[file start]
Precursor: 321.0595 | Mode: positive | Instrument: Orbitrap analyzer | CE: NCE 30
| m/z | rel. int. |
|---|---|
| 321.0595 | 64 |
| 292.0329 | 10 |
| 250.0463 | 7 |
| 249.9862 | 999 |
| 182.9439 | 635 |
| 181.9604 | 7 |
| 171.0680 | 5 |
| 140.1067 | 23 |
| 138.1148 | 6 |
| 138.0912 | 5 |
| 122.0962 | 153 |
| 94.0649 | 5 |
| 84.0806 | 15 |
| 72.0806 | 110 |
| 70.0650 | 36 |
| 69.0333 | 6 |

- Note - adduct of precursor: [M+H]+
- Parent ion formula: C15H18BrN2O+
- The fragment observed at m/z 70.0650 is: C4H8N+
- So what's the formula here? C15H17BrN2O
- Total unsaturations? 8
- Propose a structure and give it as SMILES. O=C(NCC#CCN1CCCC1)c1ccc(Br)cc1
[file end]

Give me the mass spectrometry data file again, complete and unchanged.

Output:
Precursor: 321.0595 | Mode: positive | Instrument: Orbitrap analyzer | CE: NCE 30
| m/z | rel. int. |
|---|---|
| 321.0595 | 64 |
| 292.0329 | 10 |
| 250.0463 | 7 |
| 249.9862 | 999 |
| 182.9439 | 635 |
| 181.9604 | 7 |
| 171.0680 | 5 |
| 140.1067 | 23 |
| 138.1148 | 6 |
| 138.0912 | 5 |
| 122.0962 | 153 |
| 94.0649 | 5 |
| 84.0806 | 15 |
| 72.0806 | 110 |
| 70.0650 | 36 |
| 69.0333 | 6 |

- Note - adduct of precursor: [M+H]+
- Parent ion formula: C15H18BrN2O+
- The fragment observed at m/z 70.0650 is: C4H8N+
- So what's the formula here? C15H17BrN2O
- Total unsaturations? 8
- Propose a structure and give it as SMILES. O=C(NCC#CCN1CCCC1)c1ccc(Br)cc1